Endoscope with attachments, England, 1875-1885
A physician uses an endoscope to look into body cavities. This is to examine a patient and diagnose disease. Specialised endoscopes have different designs and names according to what part of the body they look at, for example the throat, rectum or bladder. This endoscope comes with attachments, called specula. These are for aural, rectal or urethral use. An endoscope uses a light source, in this case a lighted wick, to illuminate the cavity via reflective surfaces. The light bounces off an angled mirror inside the endoscope. This projects the light and enables the physician to see into the body. In 1865, British physician John Brunton (1835–1899) described using a modified endoscope or ‘auriscope’ to examine the ear. This instrument is a development of Brunton’s auriscope (see A647320).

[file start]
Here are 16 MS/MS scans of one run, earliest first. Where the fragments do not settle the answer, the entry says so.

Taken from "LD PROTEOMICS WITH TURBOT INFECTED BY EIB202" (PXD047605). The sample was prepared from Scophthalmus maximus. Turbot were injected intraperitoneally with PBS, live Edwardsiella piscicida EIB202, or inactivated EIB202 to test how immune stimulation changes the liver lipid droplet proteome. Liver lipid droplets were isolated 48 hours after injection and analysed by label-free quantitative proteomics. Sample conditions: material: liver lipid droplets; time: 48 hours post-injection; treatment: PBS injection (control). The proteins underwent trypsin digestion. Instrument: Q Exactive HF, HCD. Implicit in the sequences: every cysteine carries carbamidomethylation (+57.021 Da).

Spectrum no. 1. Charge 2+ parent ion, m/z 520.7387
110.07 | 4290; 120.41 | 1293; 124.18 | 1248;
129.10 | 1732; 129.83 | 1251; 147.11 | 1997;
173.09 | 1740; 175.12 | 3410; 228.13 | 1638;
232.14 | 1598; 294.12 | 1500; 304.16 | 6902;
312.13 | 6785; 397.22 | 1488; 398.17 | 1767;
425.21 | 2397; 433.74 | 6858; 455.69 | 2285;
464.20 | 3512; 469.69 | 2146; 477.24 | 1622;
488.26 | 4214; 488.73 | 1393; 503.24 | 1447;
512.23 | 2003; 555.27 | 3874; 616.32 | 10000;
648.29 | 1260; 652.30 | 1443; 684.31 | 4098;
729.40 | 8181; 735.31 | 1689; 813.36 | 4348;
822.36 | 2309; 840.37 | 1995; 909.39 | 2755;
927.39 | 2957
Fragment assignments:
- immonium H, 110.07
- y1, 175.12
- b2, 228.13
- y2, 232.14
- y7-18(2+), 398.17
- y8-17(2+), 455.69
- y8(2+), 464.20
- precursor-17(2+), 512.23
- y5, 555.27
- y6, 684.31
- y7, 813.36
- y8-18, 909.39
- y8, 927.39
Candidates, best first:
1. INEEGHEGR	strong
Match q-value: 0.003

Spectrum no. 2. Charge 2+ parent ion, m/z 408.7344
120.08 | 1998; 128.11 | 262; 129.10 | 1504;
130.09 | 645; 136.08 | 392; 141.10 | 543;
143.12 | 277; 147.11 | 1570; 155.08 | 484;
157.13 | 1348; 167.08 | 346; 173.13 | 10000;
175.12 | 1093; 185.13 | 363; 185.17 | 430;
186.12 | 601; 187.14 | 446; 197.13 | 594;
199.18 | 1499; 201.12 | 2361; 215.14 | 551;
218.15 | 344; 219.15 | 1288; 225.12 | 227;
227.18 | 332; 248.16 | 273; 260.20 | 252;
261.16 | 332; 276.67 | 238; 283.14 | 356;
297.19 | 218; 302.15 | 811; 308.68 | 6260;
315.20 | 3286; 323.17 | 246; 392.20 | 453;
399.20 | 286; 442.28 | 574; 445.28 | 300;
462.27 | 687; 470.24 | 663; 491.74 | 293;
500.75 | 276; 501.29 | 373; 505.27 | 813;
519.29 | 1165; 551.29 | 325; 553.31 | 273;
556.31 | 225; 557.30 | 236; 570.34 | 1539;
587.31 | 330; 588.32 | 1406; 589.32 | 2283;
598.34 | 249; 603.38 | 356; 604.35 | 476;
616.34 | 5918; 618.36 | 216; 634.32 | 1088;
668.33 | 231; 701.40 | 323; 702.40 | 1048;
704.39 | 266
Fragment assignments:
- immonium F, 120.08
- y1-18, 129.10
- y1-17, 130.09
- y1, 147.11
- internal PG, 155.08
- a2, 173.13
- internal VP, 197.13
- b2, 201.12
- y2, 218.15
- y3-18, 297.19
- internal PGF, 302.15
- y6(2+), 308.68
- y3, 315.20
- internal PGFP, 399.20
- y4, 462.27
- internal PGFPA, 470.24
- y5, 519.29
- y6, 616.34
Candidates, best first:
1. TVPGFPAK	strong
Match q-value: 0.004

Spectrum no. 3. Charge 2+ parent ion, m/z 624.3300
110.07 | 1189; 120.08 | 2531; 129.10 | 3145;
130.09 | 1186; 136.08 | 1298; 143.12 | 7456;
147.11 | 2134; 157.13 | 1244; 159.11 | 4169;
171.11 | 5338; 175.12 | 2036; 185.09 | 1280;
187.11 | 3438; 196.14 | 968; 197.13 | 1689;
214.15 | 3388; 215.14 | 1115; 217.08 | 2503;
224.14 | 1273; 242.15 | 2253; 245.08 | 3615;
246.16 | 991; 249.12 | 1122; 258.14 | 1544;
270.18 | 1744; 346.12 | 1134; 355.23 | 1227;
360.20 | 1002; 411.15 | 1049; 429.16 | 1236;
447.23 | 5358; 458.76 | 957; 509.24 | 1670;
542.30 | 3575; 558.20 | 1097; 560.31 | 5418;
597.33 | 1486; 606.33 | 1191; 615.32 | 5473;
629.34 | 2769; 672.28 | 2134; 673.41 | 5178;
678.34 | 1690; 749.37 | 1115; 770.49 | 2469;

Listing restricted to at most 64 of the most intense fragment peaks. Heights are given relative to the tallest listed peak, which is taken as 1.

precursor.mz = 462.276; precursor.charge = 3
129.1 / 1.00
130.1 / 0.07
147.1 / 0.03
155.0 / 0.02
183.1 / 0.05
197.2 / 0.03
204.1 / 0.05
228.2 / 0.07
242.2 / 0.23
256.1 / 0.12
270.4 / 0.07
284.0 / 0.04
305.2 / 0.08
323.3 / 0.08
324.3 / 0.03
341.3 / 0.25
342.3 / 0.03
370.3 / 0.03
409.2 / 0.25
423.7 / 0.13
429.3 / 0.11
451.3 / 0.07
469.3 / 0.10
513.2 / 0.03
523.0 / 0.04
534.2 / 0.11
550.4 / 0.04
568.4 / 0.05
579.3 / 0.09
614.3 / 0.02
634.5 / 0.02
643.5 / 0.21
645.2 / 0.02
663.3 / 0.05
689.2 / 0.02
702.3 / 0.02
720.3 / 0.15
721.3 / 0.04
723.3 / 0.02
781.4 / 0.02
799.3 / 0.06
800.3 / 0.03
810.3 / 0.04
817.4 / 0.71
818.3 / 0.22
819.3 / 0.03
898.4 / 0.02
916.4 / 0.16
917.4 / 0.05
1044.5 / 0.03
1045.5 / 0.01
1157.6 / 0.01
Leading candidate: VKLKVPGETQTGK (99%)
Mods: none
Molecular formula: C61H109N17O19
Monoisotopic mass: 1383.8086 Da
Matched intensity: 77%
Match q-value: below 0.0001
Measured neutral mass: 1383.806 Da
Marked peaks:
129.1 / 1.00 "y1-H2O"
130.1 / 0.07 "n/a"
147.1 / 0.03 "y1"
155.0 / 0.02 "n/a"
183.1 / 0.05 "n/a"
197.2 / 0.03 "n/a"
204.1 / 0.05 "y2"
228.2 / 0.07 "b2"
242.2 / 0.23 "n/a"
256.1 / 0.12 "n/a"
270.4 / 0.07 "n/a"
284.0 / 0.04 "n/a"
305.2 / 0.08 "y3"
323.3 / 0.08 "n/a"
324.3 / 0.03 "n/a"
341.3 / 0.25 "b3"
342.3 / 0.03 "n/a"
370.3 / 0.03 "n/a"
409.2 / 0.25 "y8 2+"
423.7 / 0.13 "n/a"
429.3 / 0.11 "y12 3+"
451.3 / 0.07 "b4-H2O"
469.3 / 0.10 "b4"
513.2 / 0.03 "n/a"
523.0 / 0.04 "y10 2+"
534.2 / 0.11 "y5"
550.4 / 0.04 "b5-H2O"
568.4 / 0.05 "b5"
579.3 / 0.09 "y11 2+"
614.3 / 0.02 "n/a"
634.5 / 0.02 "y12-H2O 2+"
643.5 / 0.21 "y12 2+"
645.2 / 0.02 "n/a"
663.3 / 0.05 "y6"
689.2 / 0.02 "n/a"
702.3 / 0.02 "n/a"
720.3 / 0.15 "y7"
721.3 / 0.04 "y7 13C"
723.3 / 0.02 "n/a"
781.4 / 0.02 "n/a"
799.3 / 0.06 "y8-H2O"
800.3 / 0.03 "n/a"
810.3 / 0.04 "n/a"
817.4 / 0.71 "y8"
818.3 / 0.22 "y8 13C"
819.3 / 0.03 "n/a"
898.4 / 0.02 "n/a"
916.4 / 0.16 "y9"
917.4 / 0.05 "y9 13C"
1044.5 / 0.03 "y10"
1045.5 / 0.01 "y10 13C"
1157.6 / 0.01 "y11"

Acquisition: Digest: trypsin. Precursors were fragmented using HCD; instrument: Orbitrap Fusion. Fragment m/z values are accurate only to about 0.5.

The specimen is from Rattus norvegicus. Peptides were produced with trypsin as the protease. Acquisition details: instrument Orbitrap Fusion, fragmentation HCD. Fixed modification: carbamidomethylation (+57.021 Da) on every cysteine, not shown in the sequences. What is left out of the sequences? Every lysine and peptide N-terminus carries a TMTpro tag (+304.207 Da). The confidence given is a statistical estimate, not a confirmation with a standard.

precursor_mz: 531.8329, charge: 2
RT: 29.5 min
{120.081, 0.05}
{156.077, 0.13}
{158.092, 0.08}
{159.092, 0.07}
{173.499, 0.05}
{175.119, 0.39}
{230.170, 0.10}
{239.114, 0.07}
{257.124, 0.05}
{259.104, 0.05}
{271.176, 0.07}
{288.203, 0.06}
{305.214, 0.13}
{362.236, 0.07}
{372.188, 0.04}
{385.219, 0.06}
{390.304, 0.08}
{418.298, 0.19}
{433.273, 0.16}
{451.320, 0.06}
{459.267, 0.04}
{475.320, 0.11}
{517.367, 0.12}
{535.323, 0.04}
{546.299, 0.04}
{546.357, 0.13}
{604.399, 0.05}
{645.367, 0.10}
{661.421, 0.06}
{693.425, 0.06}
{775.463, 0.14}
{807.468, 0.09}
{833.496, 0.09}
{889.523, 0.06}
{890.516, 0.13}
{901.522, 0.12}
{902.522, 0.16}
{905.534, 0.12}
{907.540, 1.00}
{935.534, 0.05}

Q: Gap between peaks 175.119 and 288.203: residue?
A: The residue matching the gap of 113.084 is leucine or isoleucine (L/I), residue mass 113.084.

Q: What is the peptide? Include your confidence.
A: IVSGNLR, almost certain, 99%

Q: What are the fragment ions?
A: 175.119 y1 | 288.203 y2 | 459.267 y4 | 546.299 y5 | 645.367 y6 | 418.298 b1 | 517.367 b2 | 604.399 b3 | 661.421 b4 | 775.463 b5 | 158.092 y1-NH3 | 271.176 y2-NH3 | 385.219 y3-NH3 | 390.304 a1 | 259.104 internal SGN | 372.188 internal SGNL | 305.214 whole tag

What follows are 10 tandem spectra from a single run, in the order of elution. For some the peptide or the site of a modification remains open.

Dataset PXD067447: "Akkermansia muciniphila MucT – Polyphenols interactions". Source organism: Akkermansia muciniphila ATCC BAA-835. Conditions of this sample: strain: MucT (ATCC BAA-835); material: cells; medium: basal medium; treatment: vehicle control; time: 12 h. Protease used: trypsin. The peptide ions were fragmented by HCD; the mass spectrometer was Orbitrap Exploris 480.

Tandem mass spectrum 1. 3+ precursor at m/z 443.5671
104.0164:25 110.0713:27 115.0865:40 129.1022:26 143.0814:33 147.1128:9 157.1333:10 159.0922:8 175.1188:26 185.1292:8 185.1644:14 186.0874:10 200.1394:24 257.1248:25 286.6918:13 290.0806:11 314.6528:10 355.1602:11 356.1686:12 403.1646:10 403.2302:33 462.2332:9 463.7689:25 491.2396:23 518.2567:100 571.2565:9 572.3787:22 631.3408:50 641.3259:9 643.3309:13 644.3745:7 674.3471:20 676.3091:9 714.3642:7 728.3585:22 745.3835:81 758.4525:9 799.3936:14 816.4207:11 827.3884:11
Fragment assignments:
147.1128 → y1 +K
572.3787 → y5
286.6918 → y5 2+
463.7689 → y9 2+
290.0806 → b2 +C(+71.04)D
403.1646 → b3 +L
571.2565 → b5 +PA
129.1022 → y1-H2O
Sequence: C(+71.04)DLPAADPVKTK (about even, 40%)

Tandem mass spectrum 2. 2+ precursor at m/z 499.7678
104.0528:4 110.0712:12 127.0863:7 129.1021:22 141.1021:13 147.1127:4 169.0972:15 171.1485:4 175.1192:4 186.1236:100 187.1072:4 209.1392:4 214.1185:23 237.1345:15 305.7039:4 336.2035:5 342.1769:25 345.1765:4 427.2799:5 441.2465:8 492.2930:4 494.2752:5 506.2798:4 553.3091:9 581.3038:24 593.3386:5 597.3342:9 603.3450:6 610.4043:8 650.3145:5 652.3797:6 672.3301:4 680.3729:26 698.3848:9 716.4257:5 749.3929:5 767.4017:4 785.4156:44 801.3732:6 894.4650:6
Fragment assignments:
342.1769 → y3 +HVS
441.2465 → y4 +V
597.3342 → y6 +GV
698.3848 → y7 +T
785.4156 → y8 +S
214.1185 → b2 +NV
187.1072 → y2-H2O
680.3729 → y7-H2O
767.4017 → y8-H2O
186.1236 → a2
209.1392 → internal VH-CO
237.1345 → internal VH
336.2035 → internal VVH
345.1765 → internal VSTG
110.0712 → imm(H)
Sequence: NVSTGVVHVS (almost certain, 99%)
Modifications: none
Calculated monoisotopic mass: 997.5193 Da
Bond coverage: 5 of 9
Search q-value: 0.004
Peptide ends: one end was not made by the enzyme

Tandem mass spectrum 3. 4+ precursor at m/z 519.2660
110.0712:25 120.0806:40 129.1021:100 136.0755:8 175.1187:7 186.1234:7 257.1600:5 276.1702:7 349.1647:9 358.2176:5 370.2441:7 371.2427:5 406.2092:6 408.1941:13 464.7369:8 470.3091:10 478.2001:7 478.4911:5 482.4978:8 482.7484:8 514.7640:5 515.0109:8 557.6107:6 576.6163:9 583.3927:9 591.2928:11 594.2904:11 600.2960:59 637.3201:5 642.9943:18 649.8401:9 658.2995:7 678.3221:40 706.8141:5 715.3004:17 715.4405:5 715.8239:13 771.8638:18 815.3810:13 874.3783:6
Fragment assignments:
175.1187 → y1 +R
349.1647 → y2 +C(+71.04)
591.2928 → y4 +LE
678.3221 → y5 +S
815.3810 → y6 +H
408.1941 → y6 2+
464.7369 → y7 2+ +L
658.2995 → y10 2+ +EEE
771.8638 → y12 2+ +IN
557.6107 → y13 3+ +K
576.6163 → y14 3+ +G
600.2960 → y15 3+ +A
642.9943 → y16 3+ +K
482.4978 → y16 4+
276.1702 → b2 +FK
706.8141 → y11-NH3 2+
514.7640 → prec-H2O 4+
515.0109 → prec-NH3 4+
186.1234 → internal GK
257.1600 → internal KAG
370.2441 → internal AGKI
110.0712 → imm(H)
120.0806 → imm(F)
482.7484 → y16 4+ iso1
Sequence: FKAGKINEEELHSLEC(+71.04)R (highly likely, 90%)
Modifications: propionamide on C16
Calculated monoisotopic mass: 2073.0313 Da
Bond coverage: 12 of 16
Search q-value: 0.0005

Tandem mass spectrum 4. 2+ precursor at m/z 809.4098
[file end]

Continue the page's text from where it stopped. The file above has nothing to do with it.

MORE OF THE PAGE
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Glossary: genito-urinary medicine
The branch of medicine dealing with the genital and urinary organs.
Glossary: diseases of the ear, nose and throat
an instrument to look at the internal parts of the body. The modern endoscope is a flexible, fibreglass instrument that can be swallowed by a patient or introduced through a tiny incision in the body.